Elizabeth Wettlaufer: What we learned from her confession
Published Friday, June 2, 2017 1:13PM EDT
What: A two-and-a-half hour video of Elizabeth Wettlaufer’s confession to Ontario Provincial Police was released publicly in court for the first time this week. The former nurse pleaded guilty Thursday to all 14 charges against her, including the first-degree murder of eight seniors in her care in nursing homes in which she delivered lethal doses of insulin.
Seven of the murders happened at Caressant Care in Woodstock, Ont. and one at Meadow Park in London, Ont. She also pleaded guilty to attempting to kill two other patients at Caressant Care, one at Telfer Place in Paris, Ont. and another in a private home in Ingersoll, Ont., along with two charges of aggravated assault relating to injections delivered at Caressant Care.
Her plea makes her one of the worst serial killers in Canada’s history.
She will be sentenced later this month. She faces life in prison with no chance of parole for 25 years.
When: The video was recorded in a small interview room in Woodstock on Oct. 5, 2016. Twenty days later, she was charged with eight counts of murder related to deaths between 2007 and 2014 originally considered to be from natural causes.
What she said: Wettlaufer said she understood that she was delivering what would amount to a lethal dose of insulin.
"I knew the difference between right and wrong, but I thought this was something God, or whoever, wanted me to do it," she said about the murder of Helen Young, her sixth victim, in 2013. "But I was starting at that point to doubt that it was God." She added she struggled between whether it was God or the devil instructing her to carry out the crimes.
She admitted that she chose some of her victims because she felt they were “mean” or challenging patients. But in other instances, she seemed to have chosen victims at random, having no motive except that the victims should be with God. She added in the case of one victim, Helen Matheson, she even fed her pie and ice cream before she gave her the insulin.
She talked about her heavy workload and her overall frustrations with her life as contributing factors for her actions. She also cites her divorce in 2007 as a large stress on her.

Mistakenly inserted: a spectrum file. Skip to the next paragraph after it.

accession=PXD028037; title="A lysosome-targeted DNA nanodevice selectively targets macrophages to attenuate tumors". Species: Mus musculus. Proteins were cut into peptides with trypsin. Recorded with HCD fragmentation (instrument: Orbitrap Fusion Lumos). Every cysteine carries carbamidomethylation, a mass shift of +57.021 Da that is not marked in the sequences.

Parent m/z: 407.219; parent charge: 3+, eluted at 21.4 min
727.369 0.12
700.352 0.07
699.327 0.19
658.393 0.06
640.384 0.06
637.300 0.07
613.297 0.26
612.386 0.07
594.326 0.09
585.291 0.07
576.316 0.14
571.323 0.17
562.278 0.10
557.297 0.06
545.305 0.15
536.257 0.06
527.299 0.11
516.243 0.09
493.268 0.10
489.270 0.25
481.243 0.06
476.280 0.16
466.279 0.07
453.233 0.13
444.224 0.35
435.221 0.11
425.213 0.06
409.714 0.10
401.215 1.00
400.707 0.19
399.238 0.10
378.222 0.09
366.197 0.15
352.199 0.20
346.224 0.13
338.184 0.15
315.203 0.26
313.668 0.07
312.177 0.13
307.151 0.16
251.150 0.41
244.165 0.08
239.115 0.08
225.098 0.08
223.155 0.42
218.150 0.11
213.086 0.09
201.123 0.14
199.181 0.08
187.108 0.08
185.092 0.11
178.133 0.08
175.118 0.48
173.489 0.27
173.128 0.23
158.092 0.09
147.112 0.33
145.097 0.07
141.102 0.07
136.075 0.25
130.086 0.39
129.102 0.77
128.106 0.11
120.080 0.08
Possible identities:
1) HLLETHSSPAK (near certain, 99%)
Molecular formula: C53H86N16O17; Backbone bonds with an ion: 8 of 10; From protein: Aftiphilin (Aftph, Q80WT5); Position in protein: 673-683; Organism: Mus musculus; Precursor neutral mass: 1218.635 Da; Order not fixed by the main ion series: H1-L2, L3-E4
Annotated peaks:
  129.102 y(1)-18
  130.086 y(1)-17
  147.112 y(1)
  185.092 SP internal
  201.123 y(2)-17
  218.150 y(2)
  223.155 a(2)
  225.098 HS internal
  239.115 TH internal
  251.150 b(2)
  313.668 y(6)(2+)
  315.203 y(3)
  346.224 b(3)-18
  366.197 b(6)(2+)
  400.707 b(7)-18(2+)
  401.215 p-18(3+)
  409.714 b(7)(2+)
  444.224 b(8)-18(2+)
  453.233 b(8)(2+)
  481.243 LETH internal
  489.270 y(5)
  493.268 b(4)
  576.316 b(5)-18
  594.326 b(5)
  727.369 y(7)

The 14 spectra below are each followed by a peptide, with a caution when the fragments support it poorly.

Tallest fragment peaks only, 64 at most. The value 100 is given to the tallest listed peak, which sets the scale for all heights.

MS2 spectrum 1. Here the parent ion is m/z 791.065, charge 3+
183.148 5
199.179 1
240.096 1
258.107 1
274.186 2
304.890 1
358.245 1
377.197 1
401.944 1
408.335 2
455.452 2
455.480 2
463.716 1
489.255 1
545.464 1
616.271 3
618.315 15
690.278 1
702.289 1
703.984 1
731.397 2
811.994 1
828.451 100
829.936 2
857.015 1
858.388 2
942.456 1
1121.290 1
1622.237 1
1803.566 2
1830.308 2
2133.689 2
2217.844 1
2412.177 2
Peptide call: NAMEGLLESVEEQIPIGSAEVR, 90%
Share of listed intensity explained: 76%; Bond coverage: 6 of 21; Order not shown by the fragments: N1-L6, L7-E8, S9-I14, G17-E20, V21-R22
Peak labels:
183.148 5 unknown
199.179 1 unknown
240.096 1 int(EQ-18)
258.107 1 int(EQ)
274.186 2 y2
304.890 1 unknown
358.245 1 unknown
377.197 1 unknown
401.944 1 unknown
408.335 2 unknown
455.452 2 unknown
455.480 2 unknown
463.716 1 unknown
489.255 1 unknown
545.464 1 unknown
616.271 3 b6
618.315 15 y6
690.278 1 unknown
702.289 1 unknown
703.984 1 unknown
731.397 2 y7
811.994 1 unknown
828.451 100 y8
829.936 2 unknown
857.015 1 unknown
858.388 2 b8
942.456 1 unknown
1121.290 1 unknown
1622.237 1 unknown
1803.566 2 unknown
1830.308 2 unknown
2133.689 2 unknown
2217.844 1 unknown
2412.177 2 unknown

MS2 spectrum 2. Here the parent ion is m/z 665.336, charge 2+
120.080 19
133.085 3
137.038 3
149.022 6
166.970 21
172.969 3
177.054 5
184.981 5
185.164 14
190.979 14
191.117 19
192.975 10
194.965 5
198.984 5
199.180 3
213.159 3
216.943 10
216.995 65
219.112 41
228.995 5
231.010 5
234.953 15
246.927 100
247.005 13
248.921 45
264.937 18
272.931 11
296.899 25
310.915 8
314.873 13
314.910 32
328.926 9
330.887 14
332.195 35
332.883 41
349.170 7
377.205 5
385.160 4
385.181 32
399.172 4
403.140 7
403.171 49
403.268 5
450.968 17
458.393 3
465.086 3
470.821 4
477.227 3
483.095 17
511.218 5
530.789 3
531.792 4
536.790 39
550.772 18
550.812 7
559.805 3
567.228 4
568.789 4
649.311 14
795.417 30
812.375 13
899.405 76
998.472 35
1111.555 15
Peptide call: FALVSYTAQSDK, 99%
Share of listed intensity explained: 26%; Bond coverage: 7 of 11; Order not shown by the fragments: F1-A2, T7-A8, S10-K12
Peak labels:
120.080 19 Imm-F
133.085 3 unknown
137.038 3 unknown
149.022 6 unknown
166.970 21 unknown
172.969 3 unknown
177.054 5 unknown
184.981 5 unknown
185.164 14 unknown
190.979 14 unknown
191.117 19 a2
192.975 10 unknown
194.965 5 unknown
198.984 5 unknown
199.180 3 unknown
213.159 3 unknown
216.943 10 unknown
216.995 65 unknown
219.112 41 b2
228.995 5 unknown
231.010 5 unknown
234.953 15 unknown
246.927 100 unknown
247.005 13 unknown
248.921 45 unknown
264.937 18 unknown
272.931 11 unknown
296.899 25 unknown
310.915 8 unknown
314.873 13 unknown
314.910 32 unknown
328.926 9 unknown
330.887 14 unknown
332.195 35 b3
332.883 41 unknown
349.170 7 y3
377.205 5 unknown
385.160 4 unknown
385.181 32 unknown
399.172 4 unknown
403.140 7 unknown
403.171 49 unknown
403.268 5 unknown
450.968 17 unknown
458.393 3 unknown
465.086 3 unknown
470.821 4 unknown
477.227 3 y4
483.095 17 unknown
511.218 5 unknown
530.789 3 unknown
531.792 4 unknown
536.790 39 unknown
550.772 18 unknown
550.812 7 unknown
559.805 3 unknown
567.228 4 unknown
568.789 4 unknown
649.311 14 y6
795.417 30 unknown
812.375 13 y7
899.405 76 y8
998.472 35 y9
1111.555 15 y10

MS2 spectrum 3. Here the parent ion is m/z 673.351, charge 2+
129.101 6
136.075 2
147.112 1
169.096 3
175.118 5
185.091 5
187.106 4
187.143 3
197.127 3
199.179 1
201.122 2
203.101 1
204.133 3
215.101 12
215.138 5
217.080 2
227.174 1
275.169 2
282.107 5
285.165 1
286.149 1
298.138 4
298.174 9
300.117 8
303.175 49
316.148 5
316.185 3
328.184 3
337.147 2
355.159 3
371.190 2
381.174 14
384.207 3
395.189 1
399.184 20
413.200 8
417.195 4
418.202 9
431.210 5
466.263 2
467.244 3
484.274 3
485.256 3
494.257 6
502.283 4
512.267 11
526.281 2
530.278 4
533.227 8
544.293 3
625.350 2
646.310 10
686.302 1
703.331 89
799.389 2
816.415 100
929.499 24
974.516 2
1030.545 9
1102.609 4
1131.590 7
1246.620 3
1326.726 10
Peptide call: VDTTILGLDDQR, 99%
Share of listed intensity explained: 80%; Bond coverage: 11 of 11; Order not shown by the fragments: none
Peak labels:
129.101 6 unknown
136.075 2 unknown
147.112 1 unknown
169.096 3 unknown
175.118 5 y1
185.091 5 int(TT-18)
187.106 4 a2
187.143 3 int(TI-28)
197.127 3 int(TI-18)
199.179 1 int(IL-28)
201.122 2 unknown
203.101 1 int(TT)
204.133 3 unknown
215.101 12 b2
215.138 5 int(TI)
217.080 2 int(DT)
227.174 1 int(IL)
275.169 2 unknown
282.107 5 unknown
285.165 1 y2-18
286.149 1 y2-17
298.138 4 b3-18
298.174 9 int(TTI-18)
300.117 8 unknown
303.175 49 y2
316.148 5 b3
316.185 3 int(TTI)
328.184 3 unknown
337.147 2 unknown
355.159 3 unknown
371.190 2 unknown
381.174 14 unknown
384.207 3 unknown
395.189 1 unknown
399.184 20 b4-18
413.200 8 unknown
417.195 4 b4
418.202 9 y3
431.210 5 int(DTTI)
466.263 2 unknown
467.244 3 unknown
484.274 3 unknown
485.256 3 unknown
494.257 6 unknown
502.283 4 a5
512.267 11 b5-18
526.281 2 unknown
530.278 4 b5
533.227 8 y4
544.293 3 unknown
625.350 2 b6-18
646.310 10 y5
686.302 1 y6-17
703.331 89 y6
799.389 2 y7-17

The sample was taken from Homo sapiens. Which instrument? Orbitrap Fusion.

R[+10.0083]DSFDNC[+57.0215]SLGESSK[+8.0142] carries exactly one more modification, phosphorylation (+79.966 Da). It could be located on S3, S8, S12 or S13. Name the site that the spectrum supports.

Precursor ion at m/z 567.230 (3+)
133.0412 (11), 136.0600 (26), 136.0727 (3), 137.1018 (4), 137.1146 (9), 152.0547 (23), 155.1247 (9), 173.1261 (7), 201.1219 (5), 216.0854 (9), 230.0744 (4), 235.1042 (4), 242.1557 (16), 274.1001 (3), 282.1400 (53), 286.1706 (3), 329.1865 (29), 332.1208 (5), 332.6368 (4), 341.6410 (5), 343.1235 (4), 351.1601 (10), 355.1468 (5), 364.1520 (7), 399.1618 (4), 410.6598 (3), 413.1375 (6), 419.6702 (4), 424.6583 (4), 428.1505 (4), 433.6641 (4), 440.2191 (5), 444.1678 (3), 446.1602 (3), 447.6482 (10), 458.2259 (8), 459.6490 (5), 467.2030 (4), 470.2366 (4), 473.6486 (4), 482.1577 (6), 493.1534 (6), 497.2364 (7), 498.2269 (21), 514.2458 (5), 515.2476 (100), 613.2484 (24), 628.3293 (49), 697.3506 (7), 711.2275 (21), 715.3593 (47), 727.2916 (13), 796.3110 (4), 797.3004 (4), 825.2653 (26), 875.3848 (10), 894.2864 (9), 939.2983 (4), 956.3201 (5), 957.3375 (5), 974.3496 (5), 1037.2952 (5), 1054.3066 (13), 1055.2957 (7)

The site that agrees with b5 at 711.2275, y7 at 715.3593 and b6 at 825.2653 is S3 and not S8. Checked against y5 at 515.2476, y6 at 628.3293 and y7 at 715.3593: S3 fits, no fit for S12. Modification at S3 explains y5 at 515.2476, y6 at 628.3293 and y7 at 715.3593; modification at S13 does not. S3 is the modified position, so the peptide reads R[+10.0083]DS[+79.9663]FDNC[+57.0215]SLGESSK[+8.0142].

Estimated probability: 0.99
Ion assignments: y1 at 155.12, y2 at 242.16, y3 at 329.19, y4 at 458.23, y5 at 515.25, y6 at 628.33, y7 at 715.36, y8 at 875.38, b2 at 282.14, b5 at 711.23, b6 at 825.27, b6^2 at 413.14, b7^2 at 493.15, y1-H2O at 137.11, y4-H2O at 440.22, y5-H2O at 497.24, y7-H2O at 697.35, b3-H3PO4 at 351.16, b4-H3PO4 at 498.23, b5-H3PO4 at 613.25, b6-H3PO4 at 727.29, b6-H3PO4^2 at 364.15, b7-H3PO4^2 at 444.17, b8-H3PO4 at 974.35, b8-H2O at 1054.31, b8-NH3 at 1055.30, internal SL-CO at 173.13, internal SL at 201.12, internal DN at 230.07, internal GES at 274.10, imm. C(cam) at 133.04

In some cases, Wettlaufer would comfort the families of the victims after the murders.
‘Cackling from the pit of hell’
Wettlaufer, 49, describes feeling a “red surge” she couldn’t control and that she would laugh after some of the injections – she describes it as a “cackling from the pit of hell.”
She does, at several times in the video, apologize to the victims’ families and says she feels guilt and shame. Wettlaufer said she initially did not want to tell police the victims’ names because she knew many families would have thought their loved one died relatively peacefully and she did not want to take that away from them.
Wettlaufer also reveals that she had told friends, a lawyer and her pastor about the fact she had killed patients but that “maybe they didn’t believe me. I don’t know. Maybe they just thought I was doing something that the patients wanted.” Many of the confessions were not reported.
She was arrested after she disclosed the killings to staff at the Centre for Addiction and Mental Health in Toronto while seeking treatment of substance abuse. She told police her breaking point came when she was told she would work with diabetic children. She was worried she would not be able to control herself, so she quit her job and went to CAMH.
When asked by the interviewing officer about her hope for the future, Wettlaufer said she hoped she can help others somehow, perhaps by teaching someone to read behind bars or permitting doctors to study her behaviour.
Video provides no answers, says victim’s friend
Police videos aren’t always entered into a court submission when an accused pleads guilty. Without a trial, that often leaves victims with unanswered questions. But Laura Jackson, a friend of Wettlaufer’s second victim Maurice Granat, says the video did not give her answers.
“We are all looking for the why and there is no why to this crime. This is a cold, calculating woman who chose her victims randomly depending on how she was feeling that day,” Jackson told CTV News Channel Friday.
“I don’t think we’ll ever get a why. We got all the reasons that she says but the randomness of it is just breathtaking.”